What is the nature of Banana? To Luke, Dave, Mike, and Sheldon, it’s a curious predicament brought on by upbringing — growing up yellow on the outside, white on the inside. They’re together to pay their last respects to Rick, the one Banana Boy who seemed to have it all, but was found dead in his living room, apparently of suicide.
The tragedy that has reunited the Banana Boys becomes the point from which we are introduced to the intertwined stories of a group of young friends caught in cultural and social limbo. Not really Chinese and not quite Canadian, the Banana Boys stumble through situations, incidents and interactions that ultimately explore the nature of identity and reveal the possibilities each character has within himself.
Peppered with piercing insights and laced with comic anecdotes, Banana Boys provides unforgettable texture to the ordinary — and extraordinary — tribulations of being twentysomething, male, and Asian in Canada.
Terry Woo is a Banana Boy. Born in Hamilton, Ontario, he has drifted from Toronto, Seattle, New York and San Francisco. He graduated from the University of Waterloo, in Waterloo, Ontario with a degree in Systems Design Engineering, and one in Psychology. He enjoys hockey, jazz, baking lasagna, spinning breakbeats and trance breaks, nice beaches, California and imbibing mass quantities of Molson’s products. His first novel, Banana Boys, was shortlisted for the 1999 Asian Canadian Writers Workshop (ACWW) Emerging Writers Award. In the fall of 2004, a theatre adaption of the novel was produced by the fu-GEN Asian Canadian theatre company.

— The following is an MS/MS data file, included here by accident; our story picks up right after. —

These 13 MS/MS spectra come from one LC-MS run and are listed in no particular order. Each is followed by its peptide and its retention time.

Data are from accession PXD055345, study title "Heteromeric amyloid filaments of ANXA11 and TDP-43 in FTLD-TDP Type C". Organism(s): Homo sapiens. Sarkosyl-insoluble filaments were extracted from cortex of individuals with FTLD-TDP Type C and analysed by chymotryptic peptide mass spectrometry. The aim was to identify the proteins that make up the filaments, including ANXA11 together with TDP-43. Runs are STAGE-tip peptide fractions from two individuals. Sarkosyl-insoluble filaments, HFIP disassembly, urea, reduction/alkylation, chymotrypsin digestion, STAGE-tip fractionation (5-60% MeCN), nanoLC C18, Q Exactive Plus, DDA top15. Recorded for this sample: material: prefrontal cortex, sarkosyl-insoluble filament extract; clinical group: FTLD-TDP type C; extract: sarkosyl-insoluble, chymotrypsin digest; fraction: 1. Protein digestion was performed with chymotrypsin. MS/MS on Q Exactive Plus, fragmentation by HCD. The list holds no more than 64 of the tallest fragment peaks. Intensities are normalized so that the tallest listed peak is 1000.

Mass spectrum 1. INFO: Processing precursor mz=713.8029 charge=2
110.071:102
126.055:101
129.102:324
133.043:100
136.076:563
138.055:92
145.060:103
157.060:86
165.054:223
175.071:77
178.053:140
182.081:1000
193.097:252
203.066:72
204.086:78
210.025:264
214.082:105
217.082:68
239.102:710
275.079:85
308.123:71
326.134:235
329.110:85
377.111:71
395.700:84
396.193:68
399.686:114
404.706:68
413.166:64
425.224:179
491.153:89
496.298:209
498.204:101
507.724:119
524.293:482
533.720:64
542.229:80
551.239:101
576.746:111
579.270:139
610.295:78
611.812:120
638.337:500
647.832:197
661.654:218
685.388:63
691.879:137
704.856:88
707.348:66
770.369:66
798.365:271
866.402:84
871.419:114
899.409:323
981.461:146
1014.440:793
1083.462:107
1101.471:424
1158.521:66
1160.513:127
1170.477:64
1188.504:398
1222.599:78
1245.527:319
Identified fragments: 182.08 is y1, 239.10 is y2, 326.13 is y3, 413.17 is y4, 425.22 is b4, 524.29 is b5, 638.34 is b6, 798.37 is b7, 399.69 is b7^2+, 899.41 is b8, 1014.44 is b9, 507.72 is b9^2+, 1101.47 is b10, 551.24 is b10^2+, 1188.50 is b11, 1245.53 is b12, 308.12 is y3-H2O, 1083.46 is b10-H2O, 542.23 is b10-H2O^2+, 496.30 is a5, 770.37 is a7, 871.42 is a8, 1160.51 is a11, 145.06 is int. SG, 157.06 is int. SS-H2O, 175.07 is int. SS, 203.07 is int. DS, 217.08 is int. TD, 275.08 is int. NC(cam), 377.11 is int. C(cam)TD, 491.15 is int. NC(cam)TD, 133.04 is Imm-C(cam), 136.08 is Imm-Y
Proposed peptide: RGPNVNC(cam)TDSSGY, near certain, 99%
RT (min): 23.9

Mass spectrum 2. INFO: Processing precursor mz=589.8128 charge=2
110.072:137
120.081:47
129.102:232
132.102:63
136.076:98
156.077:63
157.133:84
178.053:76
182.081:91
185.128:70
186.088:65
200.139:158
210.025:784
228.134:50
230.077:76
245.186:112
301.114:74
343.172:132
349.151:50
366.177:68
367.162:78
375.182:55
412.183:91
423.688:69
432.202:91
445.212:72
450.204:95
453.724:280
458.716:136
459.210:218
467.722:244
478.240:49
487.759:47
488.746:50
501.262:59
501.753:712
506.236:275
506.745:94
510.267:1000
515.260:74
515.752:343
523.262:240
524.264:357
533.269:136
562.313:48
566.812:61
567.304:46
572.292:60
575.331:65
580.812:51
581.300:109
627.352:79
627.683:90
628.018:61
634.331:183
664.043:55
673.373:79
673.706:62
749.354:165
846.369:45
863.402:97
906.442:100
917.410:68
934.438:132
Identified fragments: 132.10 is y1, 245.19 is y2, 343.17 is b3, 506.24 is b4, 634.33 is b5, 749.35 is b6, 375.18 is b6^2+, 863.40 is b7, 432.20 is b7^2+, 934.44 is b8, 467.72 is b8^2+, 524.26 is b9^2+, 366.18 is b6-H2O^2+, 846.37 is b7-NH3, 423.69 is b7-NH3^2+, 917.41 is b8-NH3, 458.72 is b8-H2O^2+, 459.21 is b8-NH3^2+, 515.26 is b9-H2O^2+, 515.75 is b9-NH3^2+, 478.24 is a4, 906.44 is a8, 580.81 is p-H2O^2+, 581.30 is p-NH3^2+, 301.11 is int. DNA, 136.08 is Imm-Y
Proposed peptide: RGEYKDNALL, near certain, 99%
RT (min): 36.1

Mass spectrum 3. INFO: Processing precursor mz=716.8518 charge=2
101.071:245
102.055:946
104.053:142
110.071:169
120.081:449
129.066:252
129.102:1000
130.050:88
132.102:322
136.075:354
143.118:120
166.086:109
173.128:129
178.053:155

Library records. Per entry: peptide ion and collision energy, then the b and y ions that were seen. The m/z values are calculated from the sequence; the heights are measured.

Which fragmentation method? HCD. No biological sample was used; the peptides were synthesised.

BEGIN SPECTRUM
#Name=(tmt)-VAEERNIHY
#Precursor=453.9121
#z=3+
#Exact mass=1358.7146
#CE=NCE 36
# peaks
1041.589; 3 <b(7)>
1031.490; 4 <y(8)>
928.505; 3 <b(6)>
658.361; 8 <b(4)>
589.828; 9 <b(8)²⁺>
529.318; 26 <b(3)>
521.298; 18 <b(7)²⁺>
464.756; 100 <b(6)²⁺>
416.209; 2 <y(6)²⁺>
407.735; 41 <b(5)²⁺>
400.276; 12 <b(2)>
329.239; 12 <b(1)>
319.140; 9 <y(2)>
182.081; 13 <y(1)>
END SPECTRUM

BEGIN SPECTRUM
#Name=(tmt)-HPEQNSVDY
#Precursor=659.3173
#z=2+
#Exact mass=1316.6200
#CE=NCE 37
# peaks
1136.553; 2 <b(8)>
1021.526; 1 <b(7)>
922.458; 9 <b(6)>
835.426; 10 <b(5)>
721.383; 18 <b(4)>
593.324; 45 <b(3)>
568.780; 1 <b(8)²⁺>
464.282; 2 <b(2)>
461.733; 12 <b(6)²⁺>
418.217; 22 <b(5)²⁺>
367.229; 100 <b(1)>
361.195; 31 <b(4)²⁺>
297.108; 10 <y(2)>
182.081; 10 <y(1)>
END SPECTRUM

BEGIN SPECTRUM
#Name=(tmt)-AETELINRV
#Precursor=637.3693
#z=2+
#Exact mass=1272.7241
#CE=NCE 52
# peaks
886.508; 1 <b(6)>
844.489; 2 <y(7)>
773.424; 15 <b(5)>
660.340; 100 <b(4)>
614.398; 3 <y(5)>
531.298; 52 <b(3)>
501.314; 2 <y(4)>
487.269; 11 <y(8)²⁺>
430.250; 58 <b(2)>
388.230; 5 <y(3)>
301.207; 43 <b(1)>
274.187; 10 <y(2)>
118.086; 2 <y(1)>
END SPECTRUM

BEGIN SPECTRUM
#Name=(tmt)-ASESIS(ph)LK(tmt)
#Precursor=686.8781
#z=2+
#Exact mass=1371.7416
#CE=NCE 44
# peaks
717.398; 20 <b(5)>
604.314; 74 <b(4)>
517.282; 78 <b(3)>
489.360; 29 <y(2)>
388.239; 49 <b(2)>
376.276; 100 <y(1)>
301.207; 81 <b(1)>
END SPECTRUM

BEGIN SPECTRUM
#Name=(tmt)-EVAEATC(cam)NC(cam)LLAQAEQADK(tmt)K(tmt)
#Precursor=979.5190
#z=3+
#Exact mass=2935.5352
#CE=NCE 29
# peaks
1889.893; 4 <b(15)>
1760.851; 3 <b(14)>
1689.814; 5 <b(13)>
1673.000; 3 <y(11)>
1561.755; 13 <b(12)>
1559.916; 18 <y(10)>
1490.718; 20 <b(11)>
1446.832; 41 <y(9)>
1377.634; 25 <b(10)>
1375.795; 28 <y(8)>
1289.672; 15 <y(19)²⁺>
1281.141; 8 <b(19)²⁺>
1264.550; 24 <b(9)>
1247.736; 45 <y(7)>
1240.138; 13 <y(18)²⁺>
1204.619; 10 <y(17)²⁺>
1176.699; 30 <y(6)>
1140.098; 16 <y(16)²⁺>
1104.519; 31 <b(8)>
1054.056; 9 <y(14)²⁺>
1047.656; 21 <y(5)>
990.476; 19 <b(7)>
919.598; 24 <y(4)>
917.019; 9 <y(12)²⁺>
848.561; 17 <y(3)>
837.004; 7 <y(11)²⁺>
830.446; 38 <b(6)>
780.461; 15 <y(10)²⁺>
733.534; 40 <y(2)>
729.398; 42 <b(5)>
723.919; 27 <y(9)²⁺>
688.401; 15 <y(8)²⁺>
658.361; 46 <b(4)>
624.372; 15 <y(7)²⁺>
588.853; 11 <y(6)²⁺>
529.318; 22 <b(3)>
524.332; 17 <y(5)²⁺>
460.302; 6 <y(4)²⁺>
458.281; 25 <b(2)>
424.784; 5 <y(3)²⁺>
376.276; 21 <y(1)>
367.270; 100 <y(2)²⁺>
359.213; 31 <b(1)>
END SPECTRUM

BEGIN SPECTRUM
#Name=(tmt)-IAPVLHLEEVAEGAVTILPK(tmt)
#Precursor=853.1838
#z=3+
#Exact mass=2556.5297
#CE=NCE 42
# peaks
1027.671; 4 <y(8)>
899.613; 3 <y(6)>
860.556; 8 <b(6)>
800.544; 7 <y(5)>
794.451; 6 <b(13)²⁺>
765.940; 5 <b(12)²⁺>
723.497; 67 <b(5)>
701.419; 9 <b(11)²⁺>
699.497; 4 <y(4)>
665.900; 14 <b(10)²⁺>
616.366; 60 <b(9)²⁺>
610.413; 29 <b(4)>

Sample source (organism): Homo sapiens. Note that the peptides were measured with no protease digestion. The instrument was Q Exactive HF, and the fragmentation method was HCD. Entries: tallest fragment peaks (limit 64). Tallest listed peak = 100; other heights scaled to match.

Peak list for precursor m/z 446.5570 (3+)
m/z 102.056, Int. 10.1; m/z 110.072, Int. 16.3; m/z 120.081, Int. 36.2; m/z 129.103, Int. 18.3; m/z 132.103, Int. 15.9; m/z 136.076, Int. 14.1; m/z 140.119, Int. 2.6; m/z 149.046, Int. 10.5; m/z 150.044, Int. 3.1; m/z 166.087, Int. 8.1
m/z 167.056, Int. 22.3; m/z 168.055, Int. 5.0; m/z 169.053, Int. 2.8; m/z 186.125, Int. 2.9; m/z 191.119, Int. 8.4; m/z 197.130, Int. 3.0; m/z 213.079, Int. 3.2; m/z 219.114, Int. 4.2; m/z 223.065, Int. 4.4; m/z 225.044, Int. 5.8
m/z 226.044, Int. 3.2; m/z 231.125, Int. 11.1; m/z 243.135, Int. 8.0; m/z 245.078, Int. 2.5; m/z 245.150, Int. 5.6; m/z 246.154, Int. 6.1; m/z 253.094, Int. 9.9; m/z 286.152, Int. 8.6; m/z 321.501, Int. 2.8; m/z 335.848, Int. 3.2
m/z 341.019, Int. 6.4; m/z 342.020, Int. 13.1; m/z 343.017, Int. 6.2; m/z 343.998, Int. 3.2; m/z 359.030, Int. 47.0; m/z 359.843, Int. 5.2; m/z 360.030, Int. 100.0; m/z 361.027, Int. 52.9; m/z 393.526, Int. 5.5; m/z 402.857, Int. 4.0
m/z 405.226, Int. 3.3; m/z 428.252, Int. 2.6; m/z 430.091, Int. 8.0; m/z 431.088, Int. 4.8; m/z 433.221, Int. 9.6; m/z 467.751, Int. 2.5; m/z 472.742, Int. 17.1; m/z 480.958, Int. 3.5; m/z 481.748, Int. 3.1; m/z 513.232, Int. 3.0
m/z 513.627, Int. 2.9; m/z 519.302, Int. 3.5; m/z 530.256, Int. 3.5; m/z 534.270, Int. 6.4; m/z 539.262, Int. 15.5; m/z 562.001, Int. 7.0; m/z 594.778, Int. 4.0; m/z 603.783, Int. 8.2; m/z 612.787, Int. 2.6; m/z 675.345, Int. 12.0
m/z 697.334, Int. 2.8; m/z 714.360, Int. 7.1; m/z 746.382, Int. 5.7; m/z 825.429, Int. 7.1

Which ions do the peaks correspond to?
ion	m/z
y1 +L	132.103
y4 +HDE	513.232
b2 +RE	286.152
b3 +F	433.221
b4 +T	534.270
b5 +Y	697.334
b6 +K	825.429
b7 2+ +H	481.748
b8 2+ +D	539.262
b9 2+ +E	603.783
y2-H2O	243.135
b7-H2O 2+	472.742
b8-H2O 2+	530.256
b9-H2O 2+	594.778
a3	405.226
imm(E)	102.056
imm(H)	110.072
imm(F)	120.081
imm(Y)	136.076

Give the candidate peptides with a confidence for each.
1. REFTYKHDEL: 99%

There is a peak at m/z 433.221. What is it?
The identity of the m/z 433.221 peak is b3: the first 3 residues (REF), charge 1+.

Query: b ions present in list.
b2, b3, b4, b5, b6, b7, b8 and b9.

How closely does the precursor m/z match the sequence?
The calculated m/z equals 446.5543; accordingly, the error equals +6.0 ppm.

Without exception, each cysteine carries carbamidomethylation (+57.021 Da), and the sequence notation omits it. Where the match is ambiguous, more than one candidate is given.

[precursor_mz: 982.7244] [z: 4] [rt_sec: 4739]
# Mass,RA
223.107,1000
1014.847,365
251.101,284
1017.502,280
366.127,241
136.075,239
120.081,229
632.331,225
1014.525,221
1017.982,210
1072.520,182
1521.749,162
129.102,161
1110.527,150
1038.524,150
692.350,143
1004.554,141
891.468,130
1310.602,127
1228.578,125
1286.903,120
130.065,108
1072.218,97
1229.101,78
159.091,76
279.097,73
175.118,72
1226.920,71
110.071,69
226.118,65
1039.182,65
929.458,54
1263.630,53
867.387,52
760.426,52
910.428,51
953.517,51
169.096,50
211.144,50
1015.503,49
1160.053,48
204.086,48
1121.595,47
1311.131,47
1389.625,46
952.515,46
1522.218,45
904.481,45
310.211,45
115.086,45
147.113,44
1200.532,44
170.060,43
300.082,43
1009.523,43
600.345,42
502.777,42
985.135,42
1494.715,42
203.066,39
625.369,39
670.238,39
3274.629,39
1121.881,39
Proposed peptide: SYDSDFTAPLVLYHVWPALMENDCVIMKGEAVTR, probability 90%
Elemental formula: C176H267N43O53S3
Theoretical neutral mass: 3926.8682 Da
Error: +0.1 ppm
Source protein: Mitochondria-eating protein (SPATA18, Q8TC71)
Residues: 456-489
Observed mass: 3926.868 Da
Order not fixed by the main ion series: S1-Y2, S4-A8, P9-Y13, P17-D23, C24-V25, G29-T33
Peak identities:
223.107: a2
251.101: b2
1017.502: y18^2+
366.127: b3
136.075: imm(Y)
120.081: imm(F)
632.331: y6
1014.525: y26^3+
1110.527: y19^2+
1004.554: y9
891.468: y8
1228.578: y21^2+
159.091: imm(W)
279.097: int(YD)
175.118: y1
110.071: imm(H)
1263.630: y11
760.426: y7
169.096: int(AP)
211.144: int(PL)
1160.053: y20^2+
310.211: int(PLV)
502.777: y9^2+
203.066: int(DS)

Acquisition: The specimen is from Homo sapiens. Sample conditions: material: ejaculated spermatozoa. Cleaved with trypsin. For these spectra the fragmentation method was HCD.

Asian-Canadian Writer’s Workshop Award 1999, Short-listed
“Woo’s perceptions of this subculture of men are self-deprecating, edgy, and triumphant, rendering Banana Boys a must-read for all Asian Americans. ”
“Banana Boys is about Canadian-born hosers of Chinese descent and the minute details of their relationships with their loved ones … These are characters I’ve met in real life, but until now, never in the pop media. ”
“The prose is lively and often hilarious, and the pace is as up-to-the-minute as you’d expect … In delineating the banana boys’ families, Woo provides us with the complex history of the Chinese in Canada in microcosm. ”
“Woo’s characters, with all their quirks, quickly become endearing … they are the kinds of Asians that one can only hope to start seeing in popular culture. God knows that we’re sick and tired of being portrayed as goons and chopsockey heroes. ”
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